At mile 103, we lined up as a team, and waited to cross the finish line ALL TOGETHER. In that moment of waiting, I saw my friend’s name, the one with the emergency on the plane. He’s got two adorable kids (who were at the ride), a fantastic wife (who rode) and he’s an accomplished cyclist (unlike my scattered cycling skills) and we are in the 37 years with T1D club, together. As I then told my ride mates, we are so lucky because so many people will never know what it feels like to accomplish a goal in an endurance sport and even luckier, because so many of the people with T1D prior to us, never got to see this point in life. I am grateful but I’m on a mission to change the future of this disease.
And then I got to do something I have dreamed of for the past 2 years, I crossed the finish line, side-by-side, with my biggest fan, my sister Paige.
Needless to say, no beer has ever tasted as good as the ones waiting for us when got off our bikes!
I thank you with all my heart and busted pancreas for supporting me and inspiring my dream.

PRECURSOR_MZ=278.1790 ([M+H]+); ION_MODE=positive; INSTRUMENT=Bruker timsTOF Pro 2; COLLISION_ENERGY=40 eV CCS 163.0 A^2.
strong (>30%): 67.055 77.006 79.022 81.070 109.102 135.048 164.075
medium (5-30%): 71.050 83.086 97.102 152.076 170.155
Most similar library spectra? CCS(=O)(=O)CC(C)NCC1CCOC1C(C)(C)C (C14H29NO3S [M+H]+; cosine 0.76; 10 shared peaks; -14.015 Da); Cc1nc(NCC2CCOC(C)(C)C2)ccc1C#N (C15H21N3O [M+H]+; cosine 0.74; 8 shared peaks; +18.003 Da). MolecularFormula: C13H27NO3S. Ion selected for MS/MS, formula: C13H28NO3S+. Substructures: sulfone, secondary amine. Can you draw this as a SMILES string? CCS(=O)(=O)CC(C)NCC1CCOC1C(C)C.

Now, let’s celebrate! xo Alecia (AKA Type ONEder Woman… yes, the tiara has gone to my head)
The countdown is on!
I have been a participant in the US Senseonics 90 day implantable continuous glucose monitor clinical trial since March. 7 days left. Here’s the info and latest announcement via DiaTribe .
I’m also back on the bike – ish. My self led training rides have been more like meandering training tours (oh look! Grafitti…) and in the 20-25 mile range only, but I’ve got time (denial). The Coney Island Art Walls are almost done!
Last weekend I sprayed myself with SPF 30 but as I’ve been having trouble keeping the Senseonics sticker and transmitter in place (especially when I exercise), I was cautious to dab sunblock near my robot arm but not spray or slather. That was unfortunate. This interesting tan-fail has happened twice now. The result looked like this post-shower. So sexy, no YOU stop it!
And this 4 days later:
7 days left! After they remove the implant I will have stitches. Since I suspect I will have this cool and awesome tan line for a while longer, I have been thinking about how I will rock my new look. This is the design I have chosen:
Like those wheatpaste girls from Gold Loxe say “Just Right”
I’m currently out of the blogging and twitter loop but 2 quick items:
Sanofi, JDRF, Glucose Responsive Insulin. Yes, please and let’s keep things moving forward!
I should have posted this long before now but JDRF New England is holding their TypeOneNation Summit tomorrow in Boston. You can find the registration info here and the programming info here. They are expecting 675 people. How exciting! I will also be speaking along with some incredibly amazing people. (675. so. many).